The opinion of the court was delivered by: HAIGHT
MEMORANDUM OPINION AND ORDER
In a two-count indictment filed September 7, 1984, defendant, a Westchester County electrical contractor, is charged with bribery of a Staten Island municipal electrical inspector. The indictment charges violations of the Interstate Travel in Aid of Racketeering statute ("the Travel Act"), 18 U.S.C. § 1952, which makes it a crime to use "any facility in interstate . . . commerce . . . to promote . . . any unlawful activity," and the Mail Fraud statute, 18 U.S.C. § 1341. Defendant moves to dismiss the indictment as a whole and the two counts individually and for an order directing the filing of a bill of particulars and the taking of a pretrial deposition of a key witness.
The ground for dismissal of Count One, charged under the Travel Act, is simply stated: defendant contends that any mailings made in connection with his alleged activities moved within New York State only and that a Travel Act violation cannot be premised upon intrastate mailings.
Although the indictment does not specify the origin and destination of the predicate mailings, the Government does not contest that it bases its prosecution only upon intrastate mailings. Instead it argues that the Travel Act applies to any use of the mails.No appellate case is cited on this point of statutory construction.
The language of the Travel Act, the requisite starting point for the interpretation of its provisions, arguably supports either position. The Act subjects to criminal penalty anyone who "travels in interstate or foreign commerce or uses any facility in interstate or foreign commerce, including the mail, with intent to . . . (3) . . . promote, manage, establish, [or] carry on . . . any unlawful activity." 18 U.S.C. § 1952(a). Section 1952(b) enumerates the specific crimes which constitute "unlawful activity" for the purposes of § 1952(a). These include bribery.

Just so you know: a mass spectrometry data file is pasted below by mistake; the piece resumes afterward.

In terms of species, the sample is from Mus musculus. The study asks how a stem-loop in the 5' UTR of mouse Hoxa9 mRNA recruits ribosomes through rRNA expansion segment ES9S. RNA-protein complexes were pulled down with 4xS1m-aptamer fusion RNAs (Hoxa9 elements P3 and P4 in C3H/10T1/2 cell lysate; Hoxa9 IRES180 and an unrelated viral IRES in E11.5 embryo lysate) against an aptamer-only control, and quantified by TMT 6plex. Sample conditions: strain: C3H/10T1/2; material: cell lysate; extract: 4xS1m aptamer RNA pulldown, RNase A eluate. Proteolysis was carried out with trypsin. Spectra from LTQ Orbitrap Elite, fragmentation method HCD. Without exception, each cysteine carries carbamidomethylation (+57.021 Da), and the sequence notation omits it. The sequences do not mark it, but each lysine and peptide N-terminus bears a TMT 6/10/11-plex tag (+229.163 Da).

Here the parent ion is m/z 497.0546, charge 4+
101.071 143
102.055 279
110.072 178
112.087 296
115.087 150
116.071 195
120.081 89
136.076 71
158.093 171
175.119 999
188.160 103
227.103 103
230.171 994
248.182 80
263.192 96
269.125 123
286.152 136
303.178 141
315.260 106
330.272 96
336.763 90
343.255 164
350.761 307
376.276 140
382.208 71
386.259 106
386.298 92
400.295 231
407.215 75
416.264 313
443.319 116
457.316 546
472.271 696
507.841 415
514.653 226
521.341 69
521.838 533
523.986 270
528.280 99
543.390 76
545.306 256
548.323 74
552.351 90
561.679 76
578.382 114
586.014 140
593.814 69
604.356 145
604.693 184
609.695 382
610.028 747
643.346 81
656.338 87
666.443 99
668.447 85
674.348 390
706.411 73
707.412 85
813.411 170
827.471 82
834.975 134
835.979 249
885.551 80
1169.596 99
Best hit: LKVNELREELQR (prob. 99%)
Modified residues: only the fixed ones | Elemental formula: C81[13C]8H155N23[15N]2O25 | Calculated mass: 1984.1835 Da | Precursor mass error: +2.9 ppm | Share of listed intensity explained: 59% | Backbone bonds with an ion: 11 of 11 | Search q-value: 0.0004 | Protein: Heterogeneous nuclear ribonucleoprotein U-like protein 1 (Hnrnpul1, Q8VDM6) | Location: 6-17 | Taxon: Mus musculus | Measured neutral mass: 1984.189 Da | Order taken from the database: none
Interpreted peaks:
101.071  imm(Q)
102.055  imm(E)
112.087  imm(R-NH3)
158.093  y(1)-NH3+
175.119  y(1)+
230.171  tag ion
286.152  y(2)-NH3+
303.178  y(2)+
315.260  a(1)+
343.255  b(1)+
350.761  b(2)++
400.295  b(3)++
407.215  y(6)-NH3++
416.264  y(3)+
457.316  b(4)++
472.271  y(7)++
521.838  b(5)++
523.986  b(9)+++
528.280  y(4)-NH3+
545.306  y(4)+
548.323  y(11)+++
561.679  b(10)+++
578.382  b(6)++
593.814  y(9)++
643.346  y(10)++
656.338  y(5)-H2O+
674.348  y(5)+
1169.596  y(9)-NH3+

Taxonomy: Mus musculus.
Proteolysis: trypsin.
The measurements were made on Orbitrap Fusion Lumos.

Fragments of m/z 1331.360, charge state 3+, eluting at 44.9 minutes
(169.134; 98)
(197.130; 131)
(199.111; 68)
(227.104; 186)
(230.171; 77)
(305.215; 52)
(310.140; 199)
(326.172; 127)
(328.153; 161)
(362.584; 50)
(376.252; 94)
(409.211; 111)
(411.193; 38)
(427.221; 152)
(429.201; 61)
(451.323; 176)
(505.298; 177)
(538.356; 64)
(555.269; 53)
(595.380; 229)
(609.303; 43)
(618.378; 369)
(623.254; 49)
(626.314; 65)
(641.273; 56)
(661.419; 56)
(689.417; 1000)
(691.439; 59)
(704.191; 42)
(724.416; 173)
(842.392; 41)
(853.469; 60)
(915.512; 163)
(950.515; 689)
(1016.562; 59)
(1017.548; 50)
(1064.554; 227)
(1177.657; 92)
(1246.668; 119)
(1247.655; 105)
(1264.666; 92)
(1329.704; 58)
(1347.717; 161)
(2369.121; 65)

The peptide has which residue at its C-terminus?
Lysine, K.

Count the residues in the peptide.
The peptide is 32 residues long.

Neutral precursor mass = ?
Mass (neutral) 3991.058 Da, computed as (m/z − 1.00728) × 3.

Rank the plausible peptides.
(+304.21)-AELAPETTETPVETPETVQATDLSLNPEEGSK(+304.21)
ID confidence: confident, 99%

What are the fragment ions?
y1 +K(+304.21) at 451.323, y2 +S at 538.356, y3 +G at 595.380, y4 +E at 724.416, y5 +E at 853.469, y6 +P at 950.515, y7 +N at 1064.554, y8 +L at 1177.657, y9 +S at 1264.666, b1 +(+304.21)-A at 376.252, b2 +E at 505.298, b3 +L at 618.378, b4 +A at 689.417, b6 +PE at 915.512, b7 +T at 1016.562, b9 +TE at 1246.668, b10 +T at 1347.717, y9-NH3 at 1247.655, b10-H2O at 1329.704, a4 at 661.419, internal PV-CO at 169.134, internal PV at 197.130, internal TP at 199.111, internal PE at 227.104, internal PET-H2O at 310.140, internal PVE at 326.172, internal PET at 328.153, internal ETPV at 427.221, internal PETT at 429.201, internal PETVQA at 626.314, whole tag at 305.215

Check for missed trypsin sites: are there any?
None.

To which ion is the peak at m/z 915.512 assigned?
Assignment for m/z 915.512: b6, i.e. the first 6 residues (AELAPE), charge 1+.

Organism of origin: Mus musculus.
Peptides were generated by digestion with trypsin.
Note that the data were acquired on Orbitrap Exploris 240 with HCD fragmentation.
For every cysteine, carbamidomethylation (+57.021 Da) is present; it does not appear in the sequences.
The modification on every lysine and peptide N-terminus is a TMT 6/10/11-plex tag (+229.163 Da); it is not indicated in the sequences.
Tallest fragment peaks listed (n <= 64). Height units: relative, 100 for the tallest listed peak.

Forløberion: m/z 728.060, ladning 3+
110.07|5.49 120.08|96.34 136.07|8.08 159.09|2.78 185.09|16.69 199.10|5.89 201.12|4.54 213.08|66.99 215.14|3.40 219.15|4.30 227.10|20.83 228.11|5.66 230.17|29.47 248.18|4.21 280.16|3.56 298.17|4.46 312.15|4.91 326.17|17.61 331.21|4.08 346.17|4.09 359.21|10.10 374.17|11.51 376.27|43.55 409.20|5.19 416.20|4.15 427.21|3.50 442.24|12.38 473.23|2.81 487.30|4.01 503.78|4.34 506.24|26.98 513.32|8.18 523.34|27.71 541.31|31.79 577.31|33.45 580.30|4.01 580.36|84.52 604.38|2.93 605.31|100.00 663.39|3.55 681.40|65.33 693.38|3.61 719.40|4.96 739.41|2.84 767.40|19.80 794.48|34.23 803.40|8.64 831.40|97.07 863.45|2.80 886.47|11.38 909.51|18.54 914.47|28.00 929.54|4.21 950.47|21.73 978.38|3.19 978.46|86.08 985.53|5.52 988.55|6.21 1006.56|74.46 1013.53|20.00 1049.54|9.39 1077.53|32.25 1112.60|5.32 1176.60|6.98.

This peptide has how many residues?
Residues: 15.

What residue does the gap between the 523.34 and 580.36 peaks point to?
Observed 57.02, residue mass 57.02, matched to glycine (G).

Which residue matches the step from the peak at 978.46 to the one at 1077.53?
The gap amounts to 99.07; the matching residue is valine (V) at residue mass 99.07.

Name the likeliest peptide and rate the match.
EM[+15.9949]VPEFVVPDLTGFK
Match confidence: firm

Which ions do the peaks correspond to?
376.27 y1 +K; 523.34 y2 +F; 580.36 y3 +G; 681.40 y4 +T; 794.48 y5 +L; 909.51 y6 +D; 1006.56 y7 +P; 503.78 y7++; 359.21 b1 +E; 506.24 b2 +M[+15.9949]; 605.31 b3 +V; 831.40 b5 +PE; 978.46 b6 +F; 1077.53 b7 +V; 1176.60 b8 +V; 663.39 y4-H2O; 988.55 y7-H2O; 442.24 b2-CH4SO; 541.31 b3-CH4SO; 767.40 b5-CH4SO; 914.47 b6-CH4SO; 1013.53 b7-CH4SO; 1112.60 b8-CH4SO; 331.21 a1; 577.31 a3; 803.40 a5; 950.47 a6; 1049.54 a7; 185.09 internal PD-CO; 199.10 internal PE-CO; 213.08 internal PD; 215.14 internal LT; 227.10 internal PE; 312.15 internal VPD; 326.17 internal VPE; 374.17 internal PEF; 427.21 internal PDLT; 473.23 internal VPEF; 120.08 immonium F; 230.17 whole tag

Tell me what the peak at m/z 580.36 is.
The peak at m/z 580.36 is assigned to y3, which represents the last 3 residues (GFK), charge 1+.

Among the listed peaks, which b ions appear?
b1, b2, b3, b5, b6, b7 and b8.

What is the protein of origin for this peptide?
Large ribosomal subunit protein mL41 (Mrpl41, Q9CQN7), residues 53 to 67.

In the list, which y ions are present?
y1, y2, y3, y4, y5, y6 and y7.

Defendant notes that the statute requires use of a facility in interstate commerce rather than a facility of interstate commerce. In the realm of securities regulation this difference in prepositions has been used to distinguish between statutes requiring actual interstate activity ("in") and mere intrastate use of an instrumentality of commerce which otherwise runs interstate ("of"). See Spilker v. Shayne Laboratories, Inc., 520 F.2d 523, 525 (9th Cir. 1975), and cases cited therein. This distinction was relied on by Judge Metzner in holding that when a Travel Act prosecution is based on use of the telephone wires, actual interstate calls must be shown to satisfy the "in" interstate commerce requirement. United States v. De Sapio, 299 F. Supp. 436, 448-449 (S.D.N.Y. 1969), aff'd., 435 F.2d 272 (2d Cir. 1970), cert. denied, 402 U.S. 999, 91 S. Ct. 2170, 29 L. Ed. 2d 166 (1971). The Government answers that too much should not be made of the "in-of" distinction, for Congress itself was not particularly careful in its use of this language. The specific example cited is the House Report on the Travel Act, which states that the Act is intended "to prohibit . . . the use of the facilities of interstate . . . commerce, including the mail, in aid of racketeering enterprises." (emphasis added). H.R. Rep. No. 966, 87th Cong., 1st Sess., reprinted in, 1961 U.S. Code Cong. & Ad. News 2664, 2664-65. The force of this argument is undercut somewhat by the fact that the drafters of the House Report may not have had the same motive for painstaking scrutiny of their language as do legislators. Their writing is, after all, exegesis rather than text. Nevertheless, the point is well-taken; this discrepancy cautions against excessive reliance on a single preposition.